Total Information Transparency: all information availability is immediate and transparent.

Ongoing recording and update is simplicity itself with SEEDS's Judgement Adjustment Matrix.

SEEDS is totally compatible with all current systems in the market place. All adaptation derives solely from the quality of the basic software.

SEEDS's Overall Active Transmission System makes it fax, e.mail and even post compatible at negligible cost.

Data Input Modulation. No frills, no fuss, so simple that even young children can use the system quickly and effectively.

Data Amendment and Deletion is simple, easy and effective.

A mega-bit of Double Integrated Storage and Data Access Transmission.

Black and White and Full Colour compatible system.

Full, hassle free, re-cyclability of all components.

Widespread availability. Through its Multi Outlet Matrix initiative, the SEEDS programme suite and intentionally limited model range, is making SEEDS packages available at a multiplicity of retail outlet nodes.

User Feedback Outlines means the SEEDS system is the most universally tried and tested Data And Fact Transmission currently available in the market place.

SEEDS is totally compatible and can interface with all historic recording systems without intervening software.

 A massive programme of customer feedback has been undertaken under our Customer Reverb Answerback Programme which for efficient information streaming has relied heavily on the Customer Unique Network Transmission System.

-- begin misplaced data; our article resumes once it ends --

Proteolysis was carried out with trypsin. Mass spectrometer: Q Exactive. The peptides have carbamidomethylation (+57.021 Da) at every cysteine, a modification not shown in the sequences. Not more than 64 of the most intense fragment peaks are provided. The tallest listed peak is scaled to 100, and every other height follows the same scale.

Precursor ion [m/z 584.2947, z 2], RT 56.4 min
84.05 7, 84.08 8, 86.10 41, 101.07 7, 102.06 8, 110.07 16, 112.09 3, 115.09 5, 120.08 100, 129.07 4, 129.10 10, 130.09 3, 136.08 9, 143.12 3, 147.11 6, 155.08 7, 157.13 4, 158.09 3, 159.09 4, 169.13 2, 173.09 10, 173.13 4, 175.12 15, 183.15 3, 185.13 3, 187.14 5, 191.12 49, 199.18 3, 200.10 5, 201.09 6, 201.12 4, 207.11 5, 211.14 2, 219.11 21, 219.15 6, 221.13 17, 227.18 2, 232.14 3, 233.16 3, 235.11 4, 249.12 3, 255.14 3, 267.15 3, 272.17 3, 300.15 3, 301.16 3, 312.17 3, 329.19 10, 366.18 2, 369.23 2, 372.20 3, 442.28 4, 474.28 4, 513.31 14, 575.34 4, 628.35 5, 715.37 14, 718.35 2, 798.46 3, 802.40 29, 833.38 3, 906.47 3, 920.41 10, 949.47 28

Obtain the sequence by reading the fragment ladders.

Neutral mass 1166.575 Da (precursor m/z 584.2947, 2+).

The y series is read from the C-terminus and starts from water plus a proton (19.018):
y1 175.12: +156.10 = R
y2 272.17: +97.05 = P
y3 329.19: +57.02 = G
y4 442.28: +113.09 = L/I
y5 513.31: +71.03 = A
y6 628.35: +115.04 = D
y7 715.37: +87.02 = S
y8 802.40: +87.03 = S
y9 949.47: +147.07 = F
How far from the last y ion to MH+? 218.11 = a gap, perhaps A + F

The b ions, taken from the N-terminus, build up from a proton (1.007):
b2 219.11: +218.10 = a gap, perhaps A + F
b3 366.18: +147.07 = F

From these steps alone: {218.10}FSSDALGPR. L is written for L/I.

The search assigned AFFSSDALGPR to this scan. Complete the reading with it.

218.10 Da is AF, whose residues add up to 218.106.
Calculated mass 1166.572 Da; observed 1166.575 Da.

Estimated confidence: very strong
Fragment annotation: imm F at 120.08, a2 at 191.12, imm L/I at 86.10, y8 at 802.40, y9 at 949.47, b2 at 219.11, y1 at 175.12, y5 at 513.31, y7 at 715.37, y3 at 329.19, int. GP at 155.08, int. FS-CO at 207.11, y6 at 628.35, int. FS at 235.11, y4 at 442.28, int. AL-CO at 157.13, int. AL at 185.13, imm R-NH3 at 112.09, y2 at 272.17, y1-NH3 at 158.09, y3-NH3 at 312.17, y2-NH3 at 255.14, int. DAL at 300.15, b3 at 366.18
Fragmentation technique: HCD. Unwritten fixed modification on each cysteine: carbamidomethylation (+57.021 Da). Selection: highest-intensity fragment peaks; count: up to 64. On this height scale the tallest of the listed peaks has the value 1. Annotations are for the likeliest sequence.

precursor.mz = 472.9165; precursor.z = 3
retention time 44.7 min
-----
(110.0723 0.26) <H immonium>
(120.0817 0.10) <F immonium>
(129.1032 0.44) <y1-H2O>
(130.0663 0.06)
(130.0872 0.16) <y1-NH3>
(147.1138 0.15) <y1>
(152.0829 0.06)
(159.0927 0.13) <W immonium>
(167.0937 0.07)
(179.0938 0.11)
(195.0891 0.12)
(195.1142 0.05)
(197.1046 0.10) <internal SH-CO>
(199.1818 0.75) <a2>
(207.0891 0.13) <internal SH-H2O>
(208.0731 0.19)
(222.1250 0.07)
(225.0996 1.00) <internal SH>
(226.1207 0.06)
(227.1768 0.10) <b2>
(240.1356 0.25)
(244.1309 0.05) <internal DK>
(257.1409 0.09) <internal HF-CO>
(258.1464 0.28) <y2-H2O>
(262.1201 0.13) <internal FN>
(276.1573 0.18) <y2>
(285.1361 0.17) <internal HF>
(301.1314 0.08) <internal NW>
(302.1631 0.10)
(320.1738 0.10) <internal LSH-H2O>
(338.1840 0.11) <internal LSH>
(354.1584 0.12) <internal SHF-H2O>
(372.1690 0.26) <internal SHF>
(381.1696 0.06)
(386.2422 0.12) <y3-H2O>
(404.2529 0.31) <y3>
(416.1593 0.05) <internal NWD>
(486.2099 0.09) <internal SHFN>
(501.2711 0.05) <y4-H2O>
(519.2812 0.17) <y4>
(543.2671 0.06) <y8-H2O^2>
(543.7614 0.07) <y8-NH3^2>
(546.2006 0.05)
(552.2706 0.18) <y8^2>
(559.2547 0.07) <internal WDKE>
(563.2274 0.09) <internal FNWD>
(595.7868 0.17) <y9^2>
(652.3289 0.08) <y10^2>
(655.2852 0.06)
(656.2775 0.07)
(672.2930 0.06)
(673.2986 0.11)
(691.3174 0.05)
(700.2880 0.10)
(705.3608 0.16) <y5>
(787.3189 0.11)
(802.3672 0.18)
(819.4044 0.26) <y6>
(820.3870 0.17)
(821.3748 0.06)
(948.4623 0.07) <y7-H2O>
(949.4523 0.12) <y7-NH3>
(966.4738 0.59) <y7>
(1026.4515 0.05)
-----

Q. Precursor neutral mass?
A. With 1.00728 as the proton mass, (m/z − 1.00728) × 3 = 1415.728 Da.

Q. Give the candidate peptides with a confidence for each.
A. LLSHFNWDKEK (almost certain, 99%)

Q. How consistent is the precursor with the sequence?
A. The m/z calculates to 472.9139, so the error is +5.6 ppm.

The results are startling: 100% delight and satisfaction, even to the point where many customers report a deep psychological, tactile and emotional affinity with SEEDS components. Recipients of SEEDS-based communications report delight at reception and experience keen disappointment on any days when no SEEDS contact is received.


This could not be simpler. Go to your printer, any make will do. Remove the top two sheets from the input tray. Then get two large foolscap envelopes. On the first envelope right the words 'CRITICAL ARCHIVE' and put to one side. Self address the second envelope and add a second class stamp. If you want to defer delivery for a few days add a first class stamp instead.

On the top of the first sheet write in bold capitals 'SEEDS'. Put to one side and take the second sheet. On the second sheet write the following:

'Never, Ever Forget

Computers should be used for, and only ever used for, those tasks which cannot be accomplished without them. Never computerise any data you don't need, especially data that you think it might be nice to know or for which you can imagine a possible future use.'

Place this sheet of paper in the Critical Archive envelope, seal and place where it can always be seen. Place the SEEDS headed sheet in the self-addressed envelope, seal and post.

Within a period of 2 to 6 days you will be the proud owner of your first SEEDS component. Additional components can be obtained from any stationers. Until the full product launch, retailers are still selling SEEDS under its prototype product designation:

'An A4 sheet of paper'

I hope dear reader you don't feel too cheated. Despite the execrable verbiage in which it is expressed, I believe every statement made about SEEDS above to be true and verifiable. If all else fails try the acronym game - if you haven't already.